Melrose Park residents showing their support for a sanctuary city ordinance in the village during a regular board meeting in February. | File
Monday, April 10, 2017 || By Michael Romain || @maywoodnews
During an April 10 regular board meeting, the Melrose Park Board of Trustees unanimously struck down a decision to direct the village’s attorneys to prepare an ordinance that would make Melrose Park a sanctuary city. Trustee Jaime Anguiano was not in attendance.
The board did, however, unanimously pass what Mayor Ron Serpico called Resolution 1217, which “reaffirms” the village’s welcoming policy.
After the vote on the sanctuary city ordinance was over, someone in the audience vowed that more protests would follow tonight’s decision.
For roughly four months, members of the Melrose Park-based social justice nonprofit PASO-West Suburban Action Project have been trying to get Melrose Park’s Board of Trustees to pass a welcoming ordinance.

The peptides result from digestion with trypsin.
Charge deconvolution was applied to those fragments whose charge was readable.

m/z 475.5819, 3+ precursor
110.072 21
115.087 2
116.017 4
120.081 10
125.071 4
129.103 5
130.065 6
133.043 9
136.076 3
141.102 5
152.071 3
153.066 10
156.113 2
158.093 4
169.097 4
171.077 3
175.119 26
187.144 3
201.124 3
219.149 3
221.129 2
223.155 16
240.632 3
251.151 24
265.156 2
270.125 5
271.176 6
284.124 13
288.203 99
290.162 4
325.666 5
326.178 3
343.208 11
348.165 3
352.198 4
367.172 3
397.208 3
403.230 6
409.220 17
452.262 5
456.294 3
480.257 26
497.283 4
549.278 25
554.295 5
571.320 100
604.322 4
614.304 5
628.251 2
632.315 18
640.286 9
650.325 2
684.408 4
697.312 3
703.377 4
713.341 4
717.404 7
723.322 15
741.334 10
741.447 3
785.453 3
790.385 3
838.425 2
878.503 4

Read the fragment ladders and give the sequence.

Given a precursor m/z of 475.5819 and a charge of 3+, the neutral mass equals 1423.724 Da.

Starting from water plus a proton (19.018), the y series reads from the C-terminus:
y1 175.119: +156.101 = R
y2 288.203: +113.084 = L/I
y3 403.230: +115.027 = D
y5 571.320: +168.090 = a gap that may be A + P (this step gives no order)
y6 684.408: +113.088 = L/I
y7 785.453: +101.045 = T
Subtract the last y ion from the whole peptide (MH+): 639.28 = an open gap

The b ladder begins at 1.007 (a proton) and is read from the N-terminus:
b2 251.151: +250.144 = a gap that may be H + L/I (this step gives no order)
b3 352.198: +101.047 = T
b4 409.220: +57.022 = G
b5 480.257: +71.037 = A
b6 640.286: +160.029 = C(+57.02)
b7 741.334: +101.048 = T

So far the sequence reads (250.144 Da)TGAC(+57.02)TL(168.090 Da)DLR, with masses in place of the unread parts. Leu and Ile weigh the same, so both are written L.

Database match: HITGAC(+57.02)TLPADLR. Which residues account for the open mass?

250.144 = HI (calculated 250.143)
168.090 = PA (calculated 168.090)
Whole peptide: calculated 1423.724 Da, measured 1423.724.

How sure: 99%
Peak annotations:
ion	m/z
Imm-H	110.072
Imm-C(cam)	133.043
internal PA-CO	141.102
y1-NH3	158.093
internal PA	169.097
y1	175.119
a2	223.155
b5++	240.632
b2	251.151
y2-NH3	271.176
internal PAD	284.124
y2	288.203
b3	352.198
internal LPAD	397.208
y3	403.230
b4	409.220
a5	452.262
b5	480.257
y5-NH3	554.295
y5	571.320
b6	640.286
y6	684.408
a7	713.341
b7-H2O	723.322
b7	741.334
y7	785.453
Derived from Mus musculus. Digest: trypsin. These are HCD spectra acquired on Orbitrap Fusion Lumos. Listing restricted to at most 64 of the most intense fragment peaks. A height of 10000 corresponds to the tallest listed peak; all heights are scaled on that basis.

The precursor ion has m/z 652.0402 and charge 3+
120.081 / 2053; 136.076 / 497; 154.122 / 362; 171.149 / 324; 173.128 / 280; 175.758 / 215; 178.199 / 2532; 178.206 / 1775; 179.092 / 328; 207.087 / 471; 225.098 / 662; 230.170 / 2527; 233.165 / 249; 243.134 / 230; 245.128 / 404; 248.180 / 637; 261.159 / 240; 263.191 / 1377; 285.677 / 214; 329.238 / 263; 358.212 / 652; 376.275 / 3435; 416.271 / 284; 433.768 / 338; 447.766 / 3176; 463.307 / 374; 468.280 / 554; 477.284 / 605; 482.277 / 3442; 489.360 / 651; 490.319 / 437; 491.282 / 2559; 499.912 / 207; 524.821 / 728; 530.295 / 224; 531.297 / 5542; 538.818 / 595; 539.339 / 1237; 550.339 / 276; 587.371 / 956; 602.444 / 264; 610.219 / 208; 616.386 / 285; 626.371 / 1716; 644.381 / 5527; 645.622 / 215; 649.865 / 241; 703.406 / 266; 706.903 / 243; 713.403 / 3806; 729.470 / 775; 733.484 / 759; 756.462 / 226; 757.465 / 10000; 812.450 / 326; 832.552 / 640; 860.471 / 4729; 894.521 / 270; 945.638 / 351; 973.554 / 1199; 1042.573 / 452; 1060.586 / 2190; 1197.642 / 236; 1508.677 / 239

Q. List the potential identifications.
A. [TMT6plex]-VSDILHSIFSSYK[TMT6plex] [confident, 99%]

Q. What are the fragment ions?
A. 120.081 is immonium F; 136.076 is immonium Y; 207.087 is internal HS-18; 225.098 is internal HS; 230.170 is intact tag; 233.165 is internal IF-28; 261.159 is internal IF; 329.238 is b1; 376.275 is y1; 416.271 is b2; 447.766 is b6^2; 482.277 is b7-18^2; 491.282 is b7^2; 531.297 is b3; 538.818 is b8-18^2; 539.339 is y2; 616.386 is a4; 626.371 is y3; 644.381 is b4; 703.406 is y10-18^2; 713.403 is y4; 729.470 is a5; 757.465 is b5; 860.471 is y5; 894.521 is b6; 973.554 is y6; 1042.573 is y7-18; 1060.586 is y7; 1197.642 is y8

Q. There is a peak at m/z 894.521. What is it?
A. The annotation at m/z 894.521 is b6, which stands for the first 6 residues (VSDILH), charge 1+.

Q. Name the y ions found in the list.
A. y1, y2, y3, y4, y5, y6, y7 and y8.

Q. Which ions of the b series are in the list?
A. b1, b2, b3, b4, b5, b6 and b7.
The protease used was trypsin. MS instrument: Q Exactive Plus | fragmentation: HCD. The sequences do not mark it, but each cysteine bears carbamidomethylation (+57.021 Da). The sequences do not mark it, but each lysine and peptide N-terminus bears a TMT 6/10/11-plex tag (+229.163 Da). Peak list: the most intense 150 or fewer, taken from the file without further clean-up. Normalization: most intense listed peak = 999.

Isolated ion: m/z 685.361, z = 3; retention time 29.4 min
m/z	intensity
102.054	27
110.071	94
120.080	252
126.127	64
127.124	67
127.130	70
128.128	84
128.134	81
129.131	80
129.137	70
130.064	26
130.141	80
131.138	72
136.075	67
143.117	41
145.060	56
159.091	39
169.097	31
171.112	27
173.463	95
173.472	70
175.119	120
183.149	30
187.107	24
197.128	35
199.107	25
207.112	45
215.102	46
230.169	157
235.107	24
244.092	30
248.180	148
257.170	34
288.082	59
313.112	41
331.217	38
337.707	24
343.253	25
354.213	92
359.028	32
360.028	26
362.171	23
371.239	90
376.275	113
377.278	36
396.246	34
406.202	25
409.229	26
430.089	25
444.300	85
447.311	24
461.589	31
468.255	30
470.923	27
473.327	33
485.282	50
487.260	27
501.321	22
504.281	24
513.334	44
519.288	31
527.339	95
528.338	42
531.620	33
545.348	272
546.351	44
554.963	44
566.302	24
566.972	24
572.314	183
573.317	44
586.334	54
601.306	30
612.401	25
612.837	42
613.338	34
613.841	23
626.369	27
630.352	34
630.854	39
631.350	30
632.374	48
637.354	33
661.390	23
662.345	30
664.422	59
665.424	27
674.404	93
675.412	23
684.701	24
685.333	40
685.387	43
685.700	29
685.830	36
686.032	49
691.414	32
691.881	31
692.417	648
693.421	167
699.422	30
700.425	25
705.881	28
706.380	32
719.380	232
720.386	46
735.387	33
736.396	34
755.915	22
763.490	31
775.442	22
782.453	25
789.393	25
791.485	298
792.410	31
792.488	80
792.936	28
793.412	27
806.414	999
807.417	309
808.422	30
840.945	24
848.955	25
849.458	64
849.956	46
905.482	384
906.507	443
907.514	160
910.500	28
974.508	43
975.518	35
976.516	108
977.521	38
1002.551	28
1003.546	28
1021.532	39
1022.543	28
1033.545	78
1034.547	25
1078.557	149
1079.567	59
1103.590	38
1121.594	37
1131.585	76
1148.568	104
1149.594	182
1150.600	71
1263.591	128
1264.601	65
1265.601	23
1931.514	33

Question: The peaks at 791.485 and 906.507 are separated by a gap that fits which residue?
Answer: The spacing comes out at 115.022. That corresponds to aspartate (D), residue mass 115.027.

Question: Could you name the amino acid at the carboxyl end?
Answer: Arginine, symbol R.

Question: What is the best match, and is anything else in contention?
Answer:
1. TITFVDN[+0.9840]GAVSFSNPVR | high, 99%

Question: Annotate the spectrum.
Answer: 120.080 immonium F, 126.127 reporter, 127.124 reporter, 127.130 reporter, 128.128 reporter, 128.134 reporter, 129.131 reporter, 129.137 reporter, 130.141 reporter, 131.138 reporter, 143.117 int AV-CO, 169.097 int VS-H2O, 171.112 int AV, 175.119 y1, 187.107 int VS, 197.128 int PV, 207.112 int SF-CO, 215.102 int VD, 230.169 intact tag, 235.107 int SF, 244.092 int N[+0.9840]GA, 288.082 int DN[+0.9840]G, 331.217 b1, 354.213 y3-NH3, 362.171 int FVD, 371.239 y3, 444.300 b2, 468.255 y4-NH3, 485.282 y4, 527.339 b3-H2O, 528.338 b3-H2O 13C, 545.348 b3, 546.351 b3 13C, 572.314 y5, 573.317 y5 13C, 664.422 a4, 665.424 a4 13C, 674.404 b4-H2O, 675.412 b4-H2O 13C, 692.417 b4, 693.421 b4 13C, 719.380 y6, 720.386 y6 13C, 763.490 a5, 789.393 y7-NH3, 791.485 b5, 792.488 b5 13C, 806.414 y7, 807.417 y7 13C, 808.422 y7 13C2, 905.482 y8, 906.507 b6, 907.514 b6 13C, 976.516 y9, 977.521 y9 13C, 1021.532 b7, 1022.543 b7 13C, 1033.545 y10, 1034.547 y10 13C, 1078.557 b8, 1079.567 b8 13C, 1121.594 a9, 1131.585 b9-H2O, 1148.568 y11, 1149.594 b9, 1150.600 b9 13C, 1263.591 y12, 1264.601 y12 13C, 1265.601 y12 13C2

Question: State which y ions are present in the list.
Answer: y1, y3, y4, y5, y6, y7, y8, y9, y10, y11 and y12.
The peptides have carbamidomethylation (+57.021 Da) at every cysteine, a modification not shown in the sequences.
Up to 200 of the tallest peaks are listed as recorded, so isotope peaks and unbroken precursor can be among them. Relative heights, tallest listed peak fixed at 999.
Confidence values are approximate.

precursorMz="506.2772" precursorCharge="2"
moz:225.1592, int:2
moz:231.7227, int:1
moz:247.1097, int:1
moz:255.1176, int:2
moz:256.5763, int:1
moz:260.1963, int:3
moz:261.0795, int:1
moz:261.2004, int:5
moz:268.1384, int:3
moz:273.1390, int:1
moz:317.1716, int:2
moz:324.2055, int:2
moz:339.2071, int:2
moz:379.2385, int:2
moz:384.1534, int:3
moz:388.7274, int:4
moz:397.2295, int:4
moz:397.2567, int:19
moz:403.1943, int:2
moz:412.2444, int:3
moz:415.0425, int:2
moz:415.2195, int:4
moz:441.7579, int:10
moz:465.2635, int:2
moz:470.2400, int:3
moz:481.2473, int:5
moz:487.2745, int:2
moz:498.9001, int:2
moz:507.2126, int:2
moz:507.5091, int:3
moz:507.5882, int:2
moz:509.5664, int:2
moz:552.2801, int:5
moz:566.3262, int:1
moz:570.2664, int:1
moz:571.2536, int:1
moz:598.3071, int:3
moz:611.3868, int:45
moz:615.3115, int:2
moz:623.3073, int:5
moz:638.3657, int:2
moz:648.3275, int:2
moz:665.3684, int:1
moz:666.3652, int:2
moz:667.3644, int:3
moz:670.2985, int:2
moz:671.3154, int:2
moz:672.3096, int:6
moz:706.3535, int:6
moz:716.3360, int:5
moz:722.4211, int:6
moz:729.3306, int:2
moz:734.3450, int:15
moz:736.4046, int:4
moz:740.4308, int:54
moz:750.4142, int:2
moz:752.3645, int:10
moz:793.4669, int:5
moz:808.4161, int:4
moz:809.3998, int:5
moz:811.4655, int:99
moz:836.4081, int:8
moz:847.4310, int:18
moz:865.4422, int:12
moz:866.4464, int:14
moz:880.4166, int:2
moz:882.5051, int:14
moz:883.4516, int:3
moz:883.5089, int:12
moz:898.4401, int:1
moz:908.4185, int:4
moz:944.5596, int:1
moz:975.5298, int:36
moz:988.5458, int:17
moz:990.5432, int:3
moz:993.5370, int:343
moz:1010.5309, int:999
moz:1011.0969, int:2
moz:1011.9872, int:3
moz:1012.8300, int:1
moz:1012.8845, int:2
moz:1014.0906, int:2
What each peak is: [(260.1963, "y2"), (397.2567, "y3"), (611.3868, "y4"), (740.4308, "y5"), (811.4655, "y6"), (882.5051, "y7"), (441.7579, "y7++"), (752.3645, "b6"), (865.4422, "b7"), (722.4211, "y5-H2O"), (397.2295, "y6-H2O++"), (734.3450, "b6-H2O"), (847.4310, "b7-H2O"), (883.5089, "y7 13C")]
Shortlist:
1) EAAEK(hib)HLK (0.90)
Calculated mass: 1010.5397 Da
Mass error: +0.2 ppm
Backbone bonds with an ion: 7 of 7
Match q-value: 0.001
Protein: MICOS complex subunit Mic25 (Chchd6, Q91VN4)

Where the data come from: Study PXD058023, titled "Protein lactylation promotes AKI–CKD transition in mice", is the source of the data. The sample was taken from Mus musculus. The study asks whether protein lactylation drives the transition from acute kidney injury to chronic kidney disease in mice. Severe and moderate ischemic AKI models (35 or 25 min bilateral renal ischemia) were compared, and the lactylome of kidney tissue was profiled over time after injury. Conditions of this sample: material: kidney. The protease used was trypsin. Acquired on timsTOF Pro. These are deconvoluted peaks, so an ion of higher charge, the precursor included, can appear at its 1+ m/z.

And for roughly four months, the board has resisted, with Serpico arguing that the measure would be unwise, given President Donald Trump’s threats to withhold federal funds from municipalities that won’t collaborate with federal efforts to deport individuals suspected of being in the country illegally.
On March 27, Attorney General Jeff Sessions doubled down on Trump’s threats when he threatened that the justice department would deny cities that adopt sanctuary ordinances federal law enforcement grants.
Serpico also argued that a welcoming ordinance measure would only be symbolic and would give a false sense of hope to immigrants who think that the proposal might prevent deportations in Melrose Park.
Officials with PASO, however, have said that the local immigrant community doesn’t believe that a welcoming ordinance would be a panacea. It will, they argue, act as an added layer of protection against the federal government’s efforts to deputize local law enforcement agencies so that they might carry out Trump’s orders nationally and on a comprehensive basis.
Last month, PASO organized a march outside of Melrose Park’s village hall. VFP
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